392 F2d 58 First National Bank of Vista v. R Hellen

392 F.2d 58

John R. HELLEN, Trustee, Appellee.

No. 21872.

United States Court of Appeals Ninth Circuit.

March 20, 1968.

James V. Dorman (argued) of Dorman & Dorman, San Diego, Cal., for appellant.

James J. Biggins, Jr., (argued), San Diego, Cal., for appellee.

Before BARNES and HAMLEY, Circuit Judges, and STEPHENS, District Judge.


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This is an appeal from an order by the district court affirming an order of a referee in bankruptcy holding invalid an assignment to the First National Bank of Vista (bank).


The underlying proceeding is one in bankruptcy in which the voluntary petitions in bankruptcy of David Junior Whitlow and Frances Charlotte Whitlow were consolidated for disposition. The two were husband and wife but a divorce action was pending at the time the assignment in question was given. The bank filed an asserted perfected secured claim in the amount of $2,028.20, based upon Mr. Whitlow's assignment to the bank of group insurance commissions due him from California-Western States Life Insurance Company for services rendered that company.1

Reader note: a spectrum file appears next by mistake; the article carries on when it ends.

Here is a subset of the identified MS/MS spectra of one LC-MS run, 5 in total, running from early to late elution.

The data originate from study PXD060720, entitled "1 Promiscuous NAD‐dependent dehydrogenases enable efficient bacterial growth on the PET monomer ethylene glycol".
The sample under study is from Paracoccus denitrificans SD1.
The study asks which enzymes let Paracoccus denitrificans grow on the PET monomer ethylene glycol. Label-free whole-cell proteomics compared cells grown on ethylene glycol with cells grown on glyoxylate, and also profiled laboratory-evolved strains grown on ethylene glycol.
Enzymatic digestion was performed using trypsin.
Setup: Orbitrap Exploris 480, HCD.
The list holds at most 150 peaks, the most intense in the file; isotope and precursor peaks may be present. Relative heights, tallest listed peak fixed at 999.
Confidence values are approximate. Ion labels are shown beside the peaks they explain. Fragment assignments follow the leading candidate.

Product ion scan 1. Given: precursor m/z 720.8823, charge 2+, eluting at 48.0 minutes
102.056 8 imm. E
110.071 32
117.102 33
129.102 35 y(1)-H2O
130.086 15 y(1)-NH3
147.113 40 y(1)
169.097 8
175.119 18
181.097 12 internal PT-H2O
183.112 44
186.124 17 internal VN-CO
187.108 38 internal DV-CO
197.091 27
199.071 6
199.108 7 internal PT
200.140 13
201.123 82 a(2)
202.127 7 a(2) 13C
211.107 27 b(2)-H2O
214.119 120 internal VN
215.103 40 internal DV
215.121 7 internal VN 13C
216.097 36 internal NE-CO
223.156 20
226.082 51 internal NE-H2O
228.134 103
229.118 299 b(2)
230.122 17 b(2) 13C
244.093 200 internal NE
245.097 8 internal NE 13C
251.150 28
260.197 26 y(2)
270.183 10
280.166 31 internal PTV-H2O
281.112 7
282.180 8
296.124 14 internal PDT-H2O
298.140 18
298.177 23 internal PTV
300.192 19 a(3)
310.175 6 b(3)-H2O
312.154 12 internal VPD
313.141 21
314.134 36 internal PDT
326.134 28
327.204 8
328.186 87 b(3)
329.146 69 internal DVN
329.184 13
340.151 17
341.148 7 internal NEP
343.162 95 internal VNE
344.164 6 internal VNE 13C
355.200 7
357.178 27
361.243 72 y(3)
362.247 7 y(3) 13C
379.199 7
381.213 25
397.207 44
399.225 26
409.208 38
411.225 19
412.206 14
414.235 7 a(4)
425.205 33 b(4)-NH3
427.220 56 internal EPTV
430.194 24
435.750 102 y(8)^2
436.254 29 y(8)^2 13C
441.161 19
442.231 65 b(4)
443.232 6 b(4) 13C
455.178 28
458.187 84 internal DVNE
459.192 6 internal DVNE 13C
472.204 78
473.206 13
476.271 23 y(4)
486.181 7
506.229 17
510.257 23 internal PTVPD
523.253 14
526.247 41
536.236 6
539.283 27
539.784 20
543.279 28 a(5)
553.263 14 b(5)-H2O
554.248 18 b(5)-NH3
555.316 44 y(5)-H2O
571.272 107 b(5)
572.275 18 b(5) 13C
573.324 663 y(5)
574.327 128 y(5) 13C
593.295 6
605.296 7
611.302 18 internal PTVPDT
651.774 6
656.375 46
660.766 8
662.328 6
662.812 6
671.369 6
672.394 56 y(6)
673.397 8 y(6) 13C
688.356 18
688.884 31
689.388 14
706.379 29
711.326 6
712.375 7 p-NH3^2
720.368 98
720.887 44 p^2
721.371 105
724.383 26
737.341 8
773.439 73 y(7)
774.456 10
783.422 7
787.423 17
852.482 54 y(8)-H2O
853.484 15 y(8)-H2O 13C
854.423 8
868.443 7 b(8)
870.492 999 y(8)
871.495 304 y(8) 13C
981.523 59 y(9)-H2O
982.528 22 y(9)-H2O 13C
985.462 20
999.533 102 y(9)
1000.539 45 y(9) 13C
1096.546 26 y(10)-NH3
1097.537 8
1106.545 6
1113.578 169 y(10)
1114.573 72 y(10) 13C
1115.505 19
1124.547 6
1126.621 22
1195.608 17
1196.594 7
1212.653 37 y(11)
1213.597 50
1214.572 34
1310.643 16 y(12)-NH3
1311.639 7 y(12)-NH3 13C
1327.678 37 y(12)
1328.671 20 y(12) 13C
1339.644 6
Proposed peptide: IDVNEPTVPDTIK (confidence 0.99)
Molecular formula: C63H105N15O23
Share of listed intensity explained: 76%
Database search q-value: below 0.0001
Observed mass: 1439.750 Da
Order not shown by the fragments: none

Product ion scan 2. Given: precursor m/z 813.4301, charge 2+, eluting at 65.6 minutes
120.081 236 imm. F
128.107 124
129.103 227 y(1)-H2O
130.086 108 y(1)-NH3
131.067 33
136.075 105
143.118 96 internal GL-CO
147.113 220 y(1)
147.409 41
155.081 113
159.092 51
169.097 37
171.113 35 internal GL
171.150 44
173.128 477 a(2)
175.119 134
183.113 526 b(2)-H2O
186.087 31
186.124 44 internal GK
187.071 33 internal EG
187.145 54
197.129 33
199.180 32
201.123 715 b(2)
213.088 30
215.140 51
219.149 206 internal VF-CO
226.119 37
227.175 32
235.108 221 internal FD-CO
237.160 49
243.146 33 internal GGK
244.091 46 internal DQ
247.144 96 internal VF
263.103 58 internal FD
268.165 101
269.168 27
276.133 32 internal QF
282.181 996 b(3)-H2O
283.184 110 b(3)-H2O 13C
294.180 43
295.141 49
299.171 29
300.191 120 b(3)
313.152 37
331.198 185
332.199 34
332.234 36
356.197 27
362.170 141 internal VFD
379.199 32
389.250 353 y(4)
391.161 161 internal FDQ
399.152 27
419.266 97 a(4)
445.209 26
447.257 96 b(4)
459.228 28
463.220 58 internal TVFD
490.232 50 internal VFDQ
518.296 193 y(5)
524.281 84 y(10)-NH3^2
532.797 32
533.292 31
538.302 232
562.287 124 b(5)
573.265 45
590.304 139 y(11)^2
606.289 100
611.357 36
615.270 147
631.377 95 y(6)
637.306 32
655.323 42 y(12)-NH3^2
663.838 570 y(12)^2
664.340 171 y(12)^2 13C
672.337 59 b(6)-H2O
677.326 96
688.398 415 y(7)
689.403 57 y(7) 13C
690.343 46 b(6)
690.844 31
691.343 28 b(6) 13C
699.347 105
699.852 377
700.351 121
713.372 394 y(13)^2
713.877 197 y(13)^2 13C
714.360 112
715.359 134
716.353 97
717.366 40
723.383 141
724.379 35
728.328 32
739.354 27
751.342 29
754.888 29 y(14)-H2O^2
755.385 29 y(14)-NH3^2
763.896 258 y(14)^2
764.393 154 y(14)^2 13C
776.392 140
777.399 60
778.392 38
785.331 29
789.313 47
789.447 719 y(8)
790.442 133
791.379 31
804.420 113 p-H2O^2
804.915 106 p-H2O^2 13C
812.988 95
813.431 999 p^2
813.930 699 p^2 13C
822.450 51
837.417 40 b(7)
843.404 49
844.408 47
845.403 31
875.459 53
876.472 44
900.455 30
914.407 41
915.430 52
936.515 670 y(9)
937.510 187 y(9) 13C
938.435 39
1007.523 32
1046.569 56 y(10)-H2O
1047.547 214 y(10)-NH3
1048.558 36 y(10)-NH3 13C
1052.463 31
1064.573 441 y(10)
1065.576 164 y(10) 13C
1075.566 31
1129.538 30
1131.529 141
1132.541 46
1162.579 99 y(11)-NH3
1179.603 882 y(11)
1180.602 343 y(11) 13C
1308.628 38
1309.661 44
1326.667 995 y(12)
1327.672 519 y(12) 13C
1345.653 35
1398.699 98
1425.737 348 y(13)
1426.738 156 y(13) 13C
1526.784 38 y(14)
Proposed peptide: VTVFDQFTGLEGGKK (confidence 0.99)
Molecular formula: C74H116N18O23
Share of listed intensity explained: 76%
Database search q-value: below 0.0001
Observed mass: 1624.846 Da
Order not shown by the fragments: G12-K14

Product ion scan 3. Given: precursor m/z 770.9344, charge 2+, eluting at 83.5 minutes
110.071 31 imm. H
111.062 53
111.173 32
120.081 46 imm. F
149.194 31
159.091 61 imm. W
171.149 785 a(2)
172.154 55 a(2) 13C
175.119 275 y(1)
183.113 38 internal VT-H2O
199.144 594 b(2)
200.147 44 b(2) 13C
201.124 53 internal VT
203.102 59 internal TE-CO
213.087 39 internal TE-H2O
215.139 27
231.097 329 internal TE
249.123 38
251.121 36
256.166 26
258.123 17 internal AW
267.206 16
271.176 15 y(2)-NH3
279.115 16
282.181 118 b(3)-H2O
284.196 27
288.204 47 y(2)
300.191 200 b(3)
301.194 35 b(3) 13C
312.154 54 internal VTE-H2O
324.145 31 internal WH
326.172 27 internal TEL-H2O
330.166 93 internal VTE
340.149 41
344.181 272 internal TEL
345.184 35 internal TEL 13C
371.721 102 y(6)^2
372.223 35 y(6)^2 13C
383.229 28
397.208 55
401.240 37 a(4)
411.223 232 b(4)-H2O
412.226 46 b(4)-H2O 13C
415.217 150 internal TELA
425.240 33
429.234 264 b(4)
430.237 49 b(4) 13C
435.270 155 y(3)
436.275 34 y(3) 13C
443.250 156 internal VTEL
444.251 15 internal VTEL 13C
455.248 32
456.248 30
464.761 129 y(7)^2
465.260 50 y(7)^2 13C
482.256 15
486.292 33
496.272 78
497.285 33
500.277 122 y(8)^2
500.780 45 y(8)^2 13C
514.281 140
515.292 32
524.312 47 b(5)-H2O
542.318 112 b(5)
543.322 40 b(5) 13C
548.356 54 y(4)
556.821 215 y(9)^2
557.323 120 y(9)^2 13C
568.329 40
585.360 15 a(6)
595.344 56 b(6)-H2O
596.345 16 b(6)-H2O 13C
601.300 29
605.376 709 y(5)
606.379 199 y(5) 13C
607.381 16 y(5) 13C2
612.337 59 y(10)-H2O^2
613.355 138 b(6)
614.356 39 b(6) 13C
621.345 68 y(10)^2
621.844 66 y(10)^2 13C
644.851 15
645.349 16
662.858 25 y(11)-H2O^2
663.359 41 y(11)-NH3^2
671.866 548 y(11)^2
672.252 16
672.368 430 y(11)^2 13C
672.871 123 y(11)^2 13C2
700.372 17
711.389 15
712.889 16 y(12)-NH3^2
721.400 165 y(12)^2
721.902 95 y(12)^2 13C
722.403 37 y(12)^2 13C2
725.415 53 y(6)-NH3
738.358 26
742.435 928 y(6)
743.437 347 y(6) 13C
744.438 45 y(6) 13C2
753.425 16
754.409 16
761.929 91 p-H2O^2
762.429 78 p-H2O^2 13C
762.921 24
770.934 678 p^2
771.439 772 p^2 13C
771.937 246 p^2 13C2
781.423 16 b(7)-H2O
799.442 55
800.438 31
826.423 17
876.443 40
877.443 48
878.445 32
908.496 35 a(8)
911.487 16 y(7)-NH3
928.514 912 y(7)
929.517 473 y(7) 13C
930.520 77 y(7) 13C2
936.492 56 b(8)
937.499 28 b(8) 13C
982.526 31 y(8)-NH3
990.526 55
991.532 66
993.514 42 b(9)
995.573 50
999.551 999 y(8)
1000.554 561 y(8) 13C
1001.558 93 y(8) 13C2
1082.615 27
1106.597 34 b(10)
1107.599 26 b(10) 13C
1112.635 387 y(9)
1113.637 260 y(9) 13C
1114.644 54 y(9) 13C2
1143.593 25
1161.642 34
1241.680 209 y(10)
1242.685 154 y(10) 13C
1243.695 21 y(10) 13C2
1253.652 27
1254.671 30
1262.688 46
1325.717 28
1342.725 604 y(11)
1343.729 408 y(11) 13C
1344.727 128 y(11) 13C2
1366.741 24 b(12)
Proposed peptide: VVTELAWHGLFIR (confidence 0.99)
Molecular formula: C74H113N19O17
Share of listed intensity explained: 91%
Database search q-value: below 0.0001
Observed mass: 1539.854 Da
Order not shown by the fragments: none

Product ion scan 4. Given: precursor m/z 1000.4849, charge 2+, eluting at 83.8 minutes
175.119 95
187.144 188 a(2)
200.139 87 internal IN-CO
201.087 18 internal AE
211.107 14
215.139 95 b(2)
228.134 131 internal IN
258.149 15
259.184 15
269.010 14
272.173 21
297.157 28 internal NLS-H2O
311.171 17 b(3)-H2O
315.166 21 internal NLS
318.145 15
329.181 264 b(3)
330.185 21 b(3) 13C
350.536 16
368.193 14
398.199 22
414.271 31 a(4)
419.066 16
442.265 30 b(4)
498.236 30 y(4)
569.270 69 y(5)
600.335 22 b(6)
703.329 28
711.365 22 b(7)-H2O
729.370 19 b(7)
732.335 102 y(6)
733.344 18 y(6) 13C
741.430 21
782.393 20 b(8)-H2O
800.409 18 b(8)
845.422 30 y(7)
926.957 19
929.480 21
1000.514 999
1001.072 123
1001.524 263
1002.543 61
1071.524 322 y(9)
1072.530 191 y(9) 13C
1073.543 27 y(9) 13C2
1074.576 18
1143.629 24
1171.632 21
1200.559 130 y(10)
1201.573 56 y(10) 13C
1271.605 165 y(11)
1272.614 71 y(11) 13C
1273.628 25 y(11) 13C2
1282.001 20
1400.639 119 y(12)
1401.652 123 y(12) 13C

The trustee objected to the claim insofar as it was put forth as a secured claim. He contended that the claim was not secured because Whitlow's assignment was of 'wages,' as that term is defined in Calif. Labor Code, 200, and the written consent of Mrs. Whitlow had not been attached to the assignment and had, in fact, not been given.2


In show cause proceedings then instituted by the referee, the bank took issue with the trustee's objection to the secured character of the claim. The bank argued before the referee that the assignment was not of wages earned but of a security interest in general intangibles, as defined in California Commercial Code, 9106.


The referee agreed with the trustee, finding, in effect, that Whitlow had been an employee of the insurance company when the commissions were earned, and that the commissions were therefore 'wages' within the meaning of Calif. Labor Code, 200. This led the referee to conclude that the assignment was invalid, under Calif. Labor Code, 300(b), because Mrs. Whitlow had not consented to the assignment of wages in writing. As noted above, the referee therefore disallowed the claim as a secured claim and allowed it as an unsecured claim.